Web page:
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Point Judith, RI  Lighthouse accessible by car and a short, easy walk.Photogenic lighthouse or setting.Lighthouse appeared in movie.Active Fresnel Lens   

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See our full List of Lighthouses in Rhode Island

Point Judith Lighthouse

Point Judith protrudes over a mile into the Atlantic Ocean and has plagued mariners since the first European ships visited the continent. Heavy seas and dense fog, which frequent the point, and nearby dangerous shoals such as Squid Ledge have led to the area being one of a number of sites known to sailors as a “Graveyard of the Atlantic.” The name of the point, which forms the western side of the entrance to Narragansett Bay, is most likely derived from the Tribe of Judah in the Bible, as settlements named Jerusalem and Galilee are located nearby.

Lighthouse in late 1800s, before receiving its brown daymark
Photograph courtesy U.S. Coast Guard
Although there may have been earlier beacons at the site, the first official U.S. Point Judith Lighthouse was completed in 1810. On February 10, 1808, Congress passed an act that provided $5,000 and read, in part: “That the Secretary of the Treasury shall be authorized to cause a good and sufficient light-house to be erected on Point Judith, in the State of Rhode Island, and to appoint the keeper of said light-house, under the Direction of the President of the United States, and otherwise to provide for such light-house at the expense of the United States.”

Point Judith Lighthouse, built under contract by Daniel S. Way, was a wooden tower equipped with a spider lamp that burned whale oil. The lighting apparatus rotated on a copper platform that was designed to block out the light briefly every two-and-a-half minutes. A powerful hurricane, known as the Great Gale of September 1815, toppled the wooden tower and damaged several other lighthouses in the Northeast. The accompanying eleven-foot storm surge funneled by Narragansett Bay, destroying some 500 houses and flooding Providence, Rhode Island. John P. Whitford, the first keeper of the lighthouse, survived the hurricane, which claimed at least thirty-eight lives, though the keeper’s dwelling was damaged.

A replacement tower was constructed at the point in 1816, after Congress provided $7,500 in April of that year. Built of rough granite blocks faced with courses of Connecticut freestone and coated by cement, the octagonal tower stood thirty-five feet tall and was placed in operation on November 16, 1816. The base of the tower was twenty feet wide, tapering to nine feet at the lantern level. Winslow Lewis designed the optic first used in the lantern – ten lamps equipped with eight-and-a-half-inch reflectors and green convex lenses and powered by whale oil. The lamps were divided into two clusters of five, which were set upon two copper tables and revolved by the rotating mechanism salvaged from the old tower. The rotating mechanism consisted of a 228-pound weight attached to a rope that was wound around a horizontal barrel, which was connected to a spindle, on which the lamp tables were mounted, by a wheel and pinion.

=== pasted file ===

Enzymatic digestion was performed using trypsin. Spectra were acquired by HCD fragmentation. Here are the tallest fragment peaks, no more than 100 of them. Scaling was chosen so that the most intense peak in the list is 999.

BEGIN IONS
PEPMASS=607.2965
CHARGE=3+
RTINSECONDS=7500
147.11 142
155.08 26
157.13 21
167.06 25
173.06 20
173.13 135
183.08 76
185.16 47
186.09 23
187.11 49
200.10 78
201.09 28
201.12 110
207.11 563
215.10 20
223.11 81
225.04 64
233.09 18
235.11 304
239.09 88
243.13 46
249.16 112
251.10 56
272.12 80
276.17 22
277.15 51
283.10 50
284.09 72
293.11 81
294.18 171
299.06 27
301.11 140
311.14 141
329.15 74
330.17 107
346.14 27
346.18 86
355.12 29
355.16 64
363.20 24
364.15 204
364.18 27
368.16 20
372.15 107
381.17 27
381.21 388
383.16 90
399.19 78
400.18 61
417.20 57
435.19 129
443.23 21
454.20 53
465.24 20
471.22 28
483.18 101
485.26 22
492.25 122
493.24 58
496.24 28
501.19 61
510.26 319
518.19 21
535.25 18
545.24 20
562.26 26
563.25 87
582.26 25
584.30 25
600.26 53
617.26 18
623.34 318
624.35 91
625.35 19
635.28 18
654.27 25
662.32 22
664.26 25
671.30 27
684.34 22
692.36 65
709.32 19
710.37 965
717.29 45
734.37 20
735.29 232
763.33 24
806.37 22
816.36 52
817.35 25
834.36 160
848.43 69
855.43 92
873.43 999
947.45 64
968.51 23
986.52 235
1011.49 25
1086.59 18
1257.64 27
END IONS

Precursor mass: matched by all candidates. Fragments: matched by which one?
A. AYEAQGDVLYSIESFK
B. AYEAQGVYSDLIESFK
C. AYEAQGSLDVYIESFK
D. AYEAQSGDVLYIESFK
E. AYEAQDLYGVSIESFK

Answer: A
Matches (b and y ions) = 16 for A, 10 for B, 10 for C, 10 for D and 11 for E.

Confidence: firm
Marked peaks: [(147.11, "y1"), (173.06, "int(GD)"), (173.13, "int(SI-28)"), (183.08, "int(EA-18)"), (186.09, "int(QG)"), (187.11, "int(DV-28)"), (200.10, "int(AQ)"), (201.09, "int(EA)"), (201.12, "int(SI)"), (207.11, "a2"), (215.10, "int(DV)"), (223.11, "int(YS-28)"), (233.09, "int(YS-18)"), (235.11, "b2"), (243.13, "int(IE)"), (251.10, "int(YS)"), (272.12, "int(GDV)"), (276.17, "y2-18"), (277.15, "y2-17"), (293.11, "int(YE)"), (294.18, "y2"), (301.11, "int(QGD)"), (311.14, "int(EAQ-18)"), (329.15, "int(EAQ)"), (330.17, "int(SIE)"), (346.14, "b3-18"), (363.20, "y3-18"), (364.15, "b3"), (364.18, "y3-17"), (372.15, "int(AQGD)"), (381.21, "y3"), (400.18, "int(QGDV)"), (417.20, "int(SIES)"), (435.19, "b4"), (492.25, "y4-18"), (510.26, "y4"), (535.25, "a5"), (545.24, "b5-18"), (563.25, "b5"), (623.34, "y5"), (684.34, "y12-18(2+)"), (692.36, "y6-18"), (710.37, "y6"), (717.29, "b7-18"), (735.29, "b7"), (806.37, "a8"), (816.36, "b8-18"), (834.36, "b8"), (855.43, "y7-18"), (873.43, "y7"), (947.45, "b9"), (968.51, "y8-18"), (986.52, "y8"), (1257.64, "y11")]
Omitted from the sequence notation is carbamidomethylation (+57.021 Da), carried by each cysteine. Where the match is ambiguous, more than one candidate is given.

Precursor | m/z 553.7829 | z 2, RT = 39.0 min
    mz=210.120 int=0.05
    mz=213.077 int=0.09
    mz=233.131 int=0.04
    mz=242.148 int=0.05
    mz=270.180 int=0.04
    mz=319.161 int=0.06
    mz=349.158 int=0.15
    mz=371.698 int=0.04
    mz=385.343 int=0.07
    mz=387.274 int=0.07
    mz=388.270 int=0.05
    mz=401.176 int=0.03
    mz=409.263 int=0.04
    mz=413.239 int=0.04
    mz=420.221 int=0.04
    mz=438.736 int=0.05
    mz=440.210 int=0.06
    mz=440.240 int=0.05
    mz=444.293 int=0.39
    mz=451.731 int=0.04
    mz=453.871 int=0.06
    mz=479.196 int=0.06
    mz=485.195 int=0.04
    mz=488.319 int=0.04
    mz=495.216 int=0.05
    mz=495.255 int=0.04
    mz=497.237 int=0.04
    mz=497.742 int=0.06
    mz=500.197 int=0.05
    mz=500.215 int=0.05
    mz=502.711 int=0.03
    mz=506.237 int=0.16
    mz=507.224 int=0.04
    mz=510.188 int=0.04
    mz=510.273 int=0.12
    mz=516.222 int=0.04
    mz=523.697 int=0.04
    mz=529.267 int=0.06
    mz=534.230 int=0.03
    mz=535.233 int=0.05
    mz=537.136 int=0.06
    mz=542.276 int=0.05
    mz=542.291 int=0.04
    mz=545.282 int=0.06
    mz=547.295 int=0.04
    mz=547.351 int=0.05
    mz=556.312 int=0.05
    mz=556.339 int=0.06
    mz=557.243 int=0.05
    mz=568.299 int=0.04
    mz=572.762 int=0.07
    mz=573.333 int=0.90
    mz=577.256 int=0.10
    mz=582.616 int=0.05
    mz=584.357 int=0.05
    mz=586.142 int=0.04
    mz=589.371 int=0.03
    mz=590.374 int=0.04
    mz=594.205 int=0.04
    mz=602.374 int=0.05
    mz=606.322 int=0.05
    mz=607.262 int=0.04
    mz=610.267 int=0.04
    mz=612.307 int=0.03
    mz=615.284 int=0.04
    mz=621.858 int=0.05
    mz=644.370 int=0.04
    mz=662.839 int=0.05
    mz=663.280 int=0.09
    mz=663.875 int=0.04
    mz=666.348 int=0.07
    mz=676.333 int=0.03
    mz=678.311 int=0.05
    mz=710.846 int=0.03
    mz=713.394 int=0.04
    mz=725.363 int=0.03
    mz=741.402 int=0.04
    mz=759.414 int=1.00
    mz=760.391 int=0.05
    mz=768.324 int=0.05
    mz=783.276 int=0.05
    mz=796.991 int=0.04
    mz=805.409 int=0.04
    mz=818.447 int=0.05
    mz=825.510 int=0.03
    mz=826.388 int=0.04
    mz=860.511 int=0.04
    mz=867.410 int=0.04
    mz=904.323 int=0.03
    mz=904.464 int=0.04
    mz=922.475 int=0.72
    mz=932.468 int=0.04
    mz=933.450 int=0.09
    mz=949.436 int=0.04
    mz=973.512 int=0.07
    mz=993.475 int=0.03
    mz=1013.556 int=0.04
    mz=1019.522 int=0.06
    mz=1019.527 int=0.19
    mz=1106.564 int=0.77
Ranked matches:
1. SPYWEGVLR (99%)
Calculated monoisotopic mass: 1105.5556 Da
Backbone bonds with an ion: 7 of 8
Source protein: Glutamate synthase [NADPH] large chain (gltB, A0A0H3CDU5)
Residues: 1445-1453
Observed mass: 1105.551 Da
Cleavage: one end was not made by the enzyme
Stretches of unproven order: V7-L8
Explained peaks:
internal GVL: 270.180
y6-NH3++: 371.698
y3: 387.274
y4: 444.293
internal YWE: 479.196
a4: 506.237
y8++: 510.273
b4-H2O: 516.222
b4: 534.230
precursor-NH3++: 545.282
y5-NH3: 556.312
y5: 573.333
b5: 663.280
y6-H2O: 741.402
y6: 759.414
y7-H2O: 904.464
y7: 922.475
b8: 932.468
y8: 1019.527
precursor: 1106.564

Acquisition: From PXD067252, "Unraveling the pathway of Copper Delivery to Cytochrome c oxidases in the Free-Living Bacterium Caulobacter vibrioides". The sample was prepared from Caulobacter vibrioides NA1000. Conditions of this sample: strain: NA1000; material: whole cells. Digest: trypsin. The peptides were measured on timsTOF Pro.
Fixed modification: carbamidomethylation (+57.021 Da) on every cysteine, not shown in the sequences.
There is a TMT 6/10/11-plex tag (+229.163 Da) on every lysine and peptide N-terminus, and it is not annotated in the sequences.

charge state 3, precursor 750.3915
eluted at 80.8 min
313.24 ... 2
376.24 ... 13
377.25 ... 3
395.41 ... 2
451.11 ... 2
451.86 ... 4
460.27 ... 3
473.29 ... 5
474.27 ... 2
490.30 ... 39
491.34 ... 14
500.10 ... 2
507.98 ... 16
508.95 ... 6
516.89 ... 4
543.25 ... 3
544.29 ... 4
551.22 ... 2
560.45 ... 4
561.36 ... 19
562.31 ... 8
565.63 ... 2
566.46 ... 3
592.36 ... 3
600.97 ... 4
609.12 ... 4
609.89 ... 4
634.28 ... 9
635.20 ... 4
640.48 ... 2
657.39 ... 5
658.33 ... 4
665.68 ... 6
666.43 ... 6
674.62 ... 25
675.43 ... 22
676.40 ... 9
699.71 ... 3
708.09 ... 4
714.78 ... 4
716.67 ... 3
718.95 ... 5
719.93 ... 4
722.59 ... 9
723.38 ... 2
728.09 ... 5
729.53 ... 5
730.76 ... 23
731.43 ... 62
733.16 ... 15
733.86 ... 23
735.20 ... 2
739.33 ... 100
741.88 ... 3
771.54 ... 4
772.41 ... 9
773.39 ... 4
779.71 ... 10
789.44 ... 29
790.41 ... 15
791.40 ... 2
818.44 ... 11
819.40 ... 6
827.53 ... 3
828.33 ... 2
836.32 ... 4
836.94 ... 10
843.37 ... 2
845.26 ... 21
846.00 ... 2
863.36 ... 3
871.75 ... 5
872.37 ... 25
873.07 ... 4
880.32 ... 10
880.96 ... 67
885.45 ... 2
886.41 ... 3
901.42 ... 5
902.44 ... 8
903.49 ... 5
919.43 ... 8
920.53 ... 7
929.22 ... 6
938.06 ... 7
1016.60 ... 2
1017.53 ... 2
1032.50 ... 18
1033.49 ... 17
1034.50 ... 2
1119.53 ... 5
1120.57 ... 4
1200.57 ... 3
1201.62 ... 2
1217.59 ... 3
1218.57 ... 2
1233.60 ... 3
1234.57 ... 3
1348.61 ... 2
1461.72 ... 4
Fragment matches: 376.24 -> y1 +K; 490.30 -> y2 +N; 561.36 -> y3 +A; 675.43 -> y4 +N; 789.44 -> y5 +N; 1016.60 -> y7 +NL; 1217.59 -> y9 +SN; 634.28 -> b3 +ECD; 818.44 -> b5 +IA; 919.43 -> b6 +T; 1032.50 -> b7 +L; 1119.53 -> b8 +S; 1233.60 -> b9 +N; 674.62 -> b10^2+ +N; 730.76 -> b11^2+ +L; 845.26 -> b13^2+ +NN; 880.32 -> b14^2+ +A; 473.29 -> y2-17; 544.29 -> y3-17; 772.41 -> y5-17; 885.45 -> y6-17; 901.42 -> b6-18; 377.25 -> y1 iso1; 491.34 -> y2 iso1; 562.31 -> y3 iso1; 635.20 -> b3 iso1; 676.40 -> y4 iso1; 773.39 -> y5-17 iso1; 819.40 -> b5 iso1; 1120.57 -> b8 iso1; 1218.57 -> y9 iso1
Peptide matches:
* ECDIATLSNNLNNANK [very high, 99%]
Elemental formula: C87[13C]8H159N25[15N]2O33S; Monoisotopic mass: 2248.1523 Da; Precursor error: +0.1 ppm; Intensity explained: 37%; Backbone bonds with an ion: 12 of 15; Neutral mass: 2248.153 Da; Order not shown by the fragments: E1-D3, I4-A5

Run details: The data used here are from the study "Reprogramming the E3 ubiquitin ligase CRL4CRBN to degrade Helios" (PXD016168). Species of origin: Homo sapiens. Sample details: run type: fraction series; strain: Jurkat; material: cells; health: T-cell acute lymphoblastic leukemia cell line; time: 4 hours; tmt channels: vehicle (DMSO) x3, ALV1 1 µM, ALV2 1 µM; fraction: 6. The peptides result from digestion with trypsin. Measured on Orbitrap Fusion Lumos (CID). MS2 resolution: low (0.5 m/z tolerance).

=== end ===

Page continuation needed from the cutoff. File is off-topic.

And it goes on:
An interesting side note is that, according to an 1818 report written by the superintendent of lighthouses for Rhode Island, many of the lighting apparatuses stolen from American lighthouses by the British during the War of 1812 ended up in Bermuda. Through intermediaries, some of those lights ended up in the hands of Winslow Lewis, who reinstalled at least two of them right back into American lighthouses – at Point Judith and at Gay Head on Martha’s Vineyard.

Station in 1902 – note twin fog signal trumpets
As was the case with many old light stations, dampness was a constant problem during the winter, and on occasion ice formed on the lantern panes. Sometimes the keeper had no choice but to wait for the weather to warm up a bit before trying to remove the ice, for fear of breaking the glass in the process.

The early keeper’s dwelling at Point Judith only had one bedroom, located in the attic, and the keeper and his family reportedly slept in the kitchen during the winter to keep warm. Major repairs and upgrades were applied to both the tower and the keeper’s dwelling in 1837, and the resulting seven-room residence provided a much more accommodating space for the keeper.

In 1857, a new Point Judith Lighthouse, an octagonal brownstone tower rising sixty-five feet above the water, was constructed, and a new brick dwelling was erected for the keeper and attached to the new tower for convenience of access. A fourth-order Fresnel lens was installed in the lantern room and produced a light visible up to sixteen miles at sea. The light’s characteristic was to occult once every fifteen seconds. A stone arch form the second tower that is inscribed with William Ellery, the local customs collector, and 1816, the years of its construction, was placed on the east wall of the new tower, just above the first floor window opening.

The waters off Point Judith were a major route for ship traffic going between various New England ports and New York. By the early 1870s, mariners were formally requesting that the foghorn at Point Judith be changed to a fog whistle, saying that the old signal, an 1867 third-class Daboll trumpet sounded by a Wilcox caloric engine, was often drowned out by the pounding surf. After Congress provided $5,000, a first-class steam siren was installed at Point Judith, but ships continued to become stranded at the point.

Point Judith Lighthouse in 1951
Photograph courtesy U.S. Coast Guard